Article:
Older siblings help build younger siblings' brains

Bellview Middle School students are helping younger siblings learn to read and prepare for kindergarten

Building babies’ brains is at the forefront of Studer Community Institute’s mission to improve the quality for everyone in the Pensacola area.

While parents are the key to helping babies get the best start in life, siblings can play important roles too. If parents are a child’s first teacher, then siblings could well be their best teacher.

What siblings learn from each other growing up has significant influence on social and emotional development as adults.

SCI believes the sibling relationship is a natural place for younger children to learn, develop and grow.

Through two pilot projects called Sibling Brain Builders, SCI is bringing older sisters and brothers into the cause of helping get their young siblings prepared and ready for school.

At Bellview Middle School, teacher Dee Wright is working with SCI to provide selected middle schoolers with books, tips and tools to take home and use with their younger siblings ages 0 to 5.

“It was easy to get involved and excited about this project because I understand the impact that siblings can have on each other,” said Wright. “Sibling Brain Builders help the older child as well as the younger one because both are learning new things and gaining new skills.”

Leading by example is a good way for one sibling to shine and for the others to emulate good behavior. When one sibling reads to another, the child reading aloud gets lots of oral practice especially when reading fluently and with expression. Being fluent readers helps with reading and comprehension of the story.

Jenna Myers, 12, is a Bellview 7th-grader with a baby brother. 

Jenna recalled her kindergarten teacher piqued her interest in reading, but she wished she had an older sibling who shared reading time with her. She’s excited about and eager to be a part of Sibling Brain Builders.

“It is a good idea to make sure they are prepared for kindergarten,” Jenna said. “When I first heard about it, I said, ‘Hey, that’s something I can do to help my baby brother.’”

Another sibling project is piloted with the media specialists and administrators at Lincoln Park, Montclair, O.J. Semmes and C.A. Weis elementary schools to encourage students in 3rd to 5th grades to read at home with their younger siblings.

In both projects, the older students will get credit at school for the work they do at home — and incentives to keep it up. The younger children will get more time reading with someone who loves them.

It’s been shown that siblings can encourage academic success. This is due, in part, to what is referred to as the “sibling spillover effect.”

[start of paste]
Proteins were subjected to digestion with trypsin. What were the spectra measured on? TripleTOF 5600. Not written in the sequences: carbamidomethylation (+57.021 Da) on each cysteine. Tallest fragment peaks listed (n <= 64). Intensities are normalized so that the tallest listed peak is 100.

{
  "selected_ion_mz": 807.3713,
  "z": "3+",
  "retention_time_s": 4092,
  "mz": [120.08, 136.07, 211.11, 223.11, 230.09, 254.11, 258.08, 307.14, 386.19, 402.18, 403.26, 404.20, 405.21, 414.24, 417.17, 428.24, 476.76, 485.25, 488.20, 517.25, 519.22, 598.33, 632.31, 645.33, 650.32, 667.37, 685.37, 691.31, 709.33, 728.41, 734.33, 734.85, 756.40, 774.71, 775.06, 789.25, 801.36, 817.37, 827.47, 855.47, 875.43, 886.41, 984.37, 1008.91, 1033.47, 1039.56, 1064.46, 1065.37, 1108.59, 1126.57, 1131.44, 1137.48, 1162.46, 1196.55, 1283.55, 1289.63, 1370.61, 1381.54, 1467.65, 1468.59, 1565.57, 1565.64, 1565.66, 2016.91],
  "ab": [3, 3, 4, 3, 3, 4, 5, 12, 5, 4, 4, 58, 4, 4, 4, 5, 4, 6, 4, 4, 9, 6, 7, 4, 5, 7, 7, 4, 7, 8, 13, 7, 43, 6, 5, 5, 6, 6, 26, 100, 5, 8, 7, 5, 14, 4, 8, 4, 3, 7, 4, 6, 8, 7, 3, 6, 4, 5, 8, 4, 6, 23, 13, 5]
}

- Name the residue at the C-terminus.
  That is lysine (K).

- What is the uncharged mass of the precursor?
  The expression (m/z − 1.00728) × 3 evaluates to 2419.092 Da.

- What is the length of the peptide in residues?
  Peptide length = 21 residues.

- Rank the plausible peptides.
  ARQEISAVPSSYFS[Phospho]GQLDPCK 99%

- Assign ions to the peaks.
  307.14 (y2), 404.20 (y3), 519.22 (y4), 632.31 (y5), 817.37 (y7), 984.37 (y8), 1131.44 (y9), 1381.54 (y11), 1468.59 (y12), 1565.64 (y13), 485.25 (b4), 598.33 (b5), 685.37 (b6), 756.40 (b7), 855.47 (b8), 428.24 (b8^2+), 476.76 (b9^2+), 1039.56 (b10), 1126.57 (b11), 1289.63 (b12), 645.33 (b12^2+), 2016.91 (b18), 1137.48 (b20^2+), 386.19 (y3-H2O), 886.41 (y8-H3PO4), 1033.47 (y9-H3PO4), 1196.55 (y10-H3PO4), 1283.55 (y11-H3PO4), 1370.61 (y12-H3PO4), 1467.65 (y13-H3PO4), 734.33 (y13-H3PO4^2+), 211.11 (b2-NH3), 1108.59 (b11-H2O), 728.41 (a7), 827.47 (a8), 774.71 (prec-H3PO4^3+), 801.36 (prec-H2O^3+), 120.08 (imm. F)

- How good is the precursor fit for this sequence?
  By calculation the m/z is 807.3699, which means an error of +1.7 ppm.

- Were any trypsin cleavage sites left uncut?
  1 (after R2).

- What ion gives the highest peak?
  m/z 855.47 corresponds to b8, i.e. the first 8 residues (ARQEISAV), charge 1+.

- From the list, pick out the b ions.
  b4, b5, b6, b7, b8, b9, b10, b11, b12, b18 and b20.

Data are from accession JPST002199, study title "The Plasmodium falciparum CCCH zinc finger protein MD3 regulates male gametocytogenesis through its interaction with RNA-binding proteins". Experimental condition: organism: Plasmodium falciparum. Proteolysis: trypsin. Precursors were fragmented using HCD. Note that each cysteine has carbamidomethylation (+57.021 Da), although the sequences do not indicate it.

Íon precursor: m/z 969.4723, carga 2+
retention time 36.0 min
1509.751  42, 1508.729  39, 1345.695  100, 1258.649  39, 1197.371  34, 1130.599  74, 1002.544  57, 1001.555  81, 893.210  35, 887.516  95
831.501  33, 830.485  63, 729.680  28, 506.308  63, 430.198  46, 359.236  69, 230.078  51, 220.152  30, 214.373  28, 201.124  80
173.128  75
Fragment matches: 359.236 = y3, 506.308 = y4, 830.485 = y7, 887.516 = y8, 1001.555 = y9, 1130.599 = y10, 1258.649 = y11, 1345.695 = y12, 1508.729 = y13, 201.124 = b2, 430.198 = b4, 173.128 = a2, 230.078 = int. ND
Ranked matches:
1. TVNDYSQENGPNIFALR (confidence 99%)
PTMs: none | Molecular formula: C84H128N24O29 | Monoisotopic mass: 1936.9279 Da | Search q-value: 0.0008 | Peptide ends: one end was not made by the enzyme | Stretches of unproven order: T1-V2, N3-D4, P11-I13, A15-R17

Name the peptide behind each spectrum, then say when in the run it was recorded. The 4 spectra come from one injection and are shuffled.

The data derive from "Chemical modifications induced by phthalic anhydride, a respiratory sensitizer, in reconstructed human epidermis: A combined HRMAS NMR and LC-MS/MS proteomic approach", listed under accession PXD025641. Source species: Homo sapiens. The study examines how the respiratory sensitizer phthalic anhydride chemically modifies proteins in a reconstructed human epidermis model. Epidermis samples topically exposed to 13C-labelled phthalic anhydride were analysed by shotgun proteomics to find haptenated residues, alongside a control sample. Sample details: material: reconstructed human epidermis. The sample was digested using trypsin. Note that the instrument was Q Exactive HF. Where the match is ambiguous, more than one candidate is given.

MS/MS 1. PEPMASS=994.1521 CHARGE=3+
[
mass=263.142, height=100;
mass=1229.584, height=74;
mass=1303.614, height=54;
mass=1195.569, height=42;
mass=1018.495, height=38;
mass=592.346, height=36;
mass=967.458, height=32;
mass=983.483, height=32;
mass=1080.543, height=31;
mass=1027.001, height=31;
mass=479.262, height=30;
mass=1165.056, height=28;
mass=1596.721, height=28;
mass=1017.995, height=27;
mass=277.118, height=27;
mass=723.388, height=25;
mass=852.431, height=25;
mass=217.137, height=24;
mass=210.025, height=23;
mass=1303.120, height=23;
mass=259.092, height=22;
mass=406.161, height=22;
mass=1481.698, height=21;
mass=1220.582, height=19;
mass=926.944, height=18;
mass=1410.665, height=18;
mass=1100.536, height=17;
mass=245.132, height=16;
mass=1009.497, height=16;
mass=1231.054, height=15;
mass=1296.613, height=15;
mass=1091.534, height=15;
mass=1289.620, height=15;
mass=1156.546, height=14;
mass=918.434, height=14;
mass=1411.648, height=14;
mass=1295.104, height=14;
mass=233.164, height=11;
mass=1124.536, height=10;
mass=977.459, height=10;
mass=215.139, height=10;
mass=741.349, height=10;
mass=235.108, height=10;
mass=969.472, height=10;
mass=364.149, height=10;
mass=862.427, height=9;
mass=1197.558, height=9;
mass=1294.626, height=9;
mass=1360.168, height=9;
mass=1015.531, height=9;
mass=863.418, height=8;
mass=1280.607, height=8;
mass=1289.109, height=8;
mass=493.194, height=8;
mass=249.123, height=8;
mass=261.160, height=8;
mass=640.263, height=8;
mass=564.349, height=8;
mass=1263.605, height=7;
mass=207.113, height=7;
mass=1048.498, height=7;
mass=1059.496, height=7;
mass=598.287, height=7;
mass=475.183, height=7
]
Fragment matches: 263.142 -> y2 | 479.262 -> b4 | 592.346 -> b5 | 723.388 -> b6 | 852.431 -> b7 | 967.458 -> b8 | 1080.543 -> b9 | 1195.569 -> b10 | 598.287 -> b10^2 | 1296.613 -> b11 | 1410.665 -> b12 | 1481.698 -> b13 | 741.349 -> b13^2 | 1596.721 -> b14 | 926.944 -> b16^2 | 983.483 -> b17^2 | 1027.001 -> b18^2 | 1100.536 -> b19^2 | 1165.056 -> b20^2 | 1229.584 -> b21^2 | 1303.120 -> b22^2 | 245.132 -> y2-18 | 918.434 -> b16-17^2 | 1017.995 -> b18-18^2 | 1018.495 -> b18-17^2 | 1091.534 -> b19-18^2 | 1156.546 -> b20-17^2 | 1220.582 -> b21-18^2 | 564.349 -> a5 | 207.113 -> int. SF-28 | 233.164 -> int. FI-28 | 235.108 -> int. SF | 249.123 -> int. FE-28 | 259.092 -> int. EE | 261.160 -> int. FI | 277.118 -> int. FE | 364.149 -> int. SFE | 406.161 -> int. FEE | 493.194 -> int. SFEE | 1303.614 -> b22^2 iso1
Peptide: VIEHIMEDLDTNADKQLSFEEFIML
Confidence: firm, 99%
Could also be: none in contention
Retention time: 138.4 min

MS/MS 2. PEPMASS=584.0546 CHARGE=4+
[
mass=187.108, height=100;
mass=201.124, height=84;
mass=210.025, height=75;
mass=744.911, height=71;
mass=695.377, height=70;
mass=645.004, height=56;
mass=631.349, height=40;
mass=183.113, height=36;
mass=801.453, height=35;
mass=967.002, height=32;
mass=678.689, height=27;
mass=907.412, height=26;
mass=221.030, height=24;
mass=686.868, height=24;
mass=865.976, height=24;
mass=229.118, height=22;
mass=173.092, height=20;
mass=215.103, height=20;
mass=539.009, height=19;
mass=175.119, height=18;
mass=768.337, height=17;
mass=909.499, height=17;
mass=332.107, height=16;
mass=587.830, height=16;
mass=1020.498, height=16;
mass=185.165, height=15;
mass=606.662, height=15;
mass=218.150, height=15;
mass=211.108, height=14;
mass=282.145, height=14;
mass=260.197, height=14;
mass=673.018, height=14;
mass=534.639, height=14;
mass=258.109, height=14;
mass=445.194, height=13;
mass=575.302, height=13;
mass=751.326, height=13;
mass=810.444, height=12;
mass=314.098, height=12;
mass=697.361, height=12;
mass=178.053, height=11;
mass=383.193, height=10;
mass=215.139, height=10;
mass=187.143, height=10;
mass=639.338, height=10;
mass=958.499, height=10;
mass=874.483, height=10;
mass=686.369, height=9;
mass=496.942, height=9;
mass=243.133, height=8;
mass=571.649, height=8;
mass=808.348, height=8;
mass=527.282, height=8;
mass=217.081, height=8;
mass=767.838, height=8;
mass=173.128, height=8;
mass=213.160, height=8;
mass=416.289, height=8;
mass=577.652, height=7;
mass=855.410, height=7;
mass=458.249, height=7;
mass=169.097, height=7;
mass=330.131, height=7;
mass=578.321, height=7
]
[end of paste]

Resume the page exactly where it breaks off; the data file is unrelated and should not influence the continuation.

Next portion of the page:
An older brother or sister can act as a positive role model when they help their younger siblings read with them, help them with their homework or give them academic advice. Older siblings also can be instrumental in the early childhood brain of younger siblings.

Every child grows at his or her own pace, but research shows that a child’s early years are the most important time for development.

Kindergarten readiness is among the most important measures of a child’s academic progress. Children who are behind in kindergarten are more likely to be behind in third-grade reading, and they rarely catch up throughout their school careers.

Escambia County’s 2018 kindergarten readiness rate is 46 percent, which means that more than half of the nearly 3,000 kindergartners show up for school unprepared.

That's how Sibling Brain Builders can come into play because children need someone in their homes to be their reading role models with daily practice in order to navigate successfully through beginning literacy skills.

Most programs are aimed at assisting parents to develop better guidance strategies and learning opportunities but have not directly targeted siblings.

The Sibling Brain Builders is designed to encourage the sibling bonding and family connections through reading, sharing and learning.

The ultimate goal is to prepare more children for kindergarten and fulfill the mission of Studer Community Institute to improve the quality of life for everyone in this community.

Both projects are focused on improving language and literacy skills for everyone involved. We also hope it strengthens bonds between family members.

Sibling Brain Builders could use sponsors to help us offset the cost of incentives for the students participating, especially age appropriate books. If you want to help with this project, email snickinson@studeri.org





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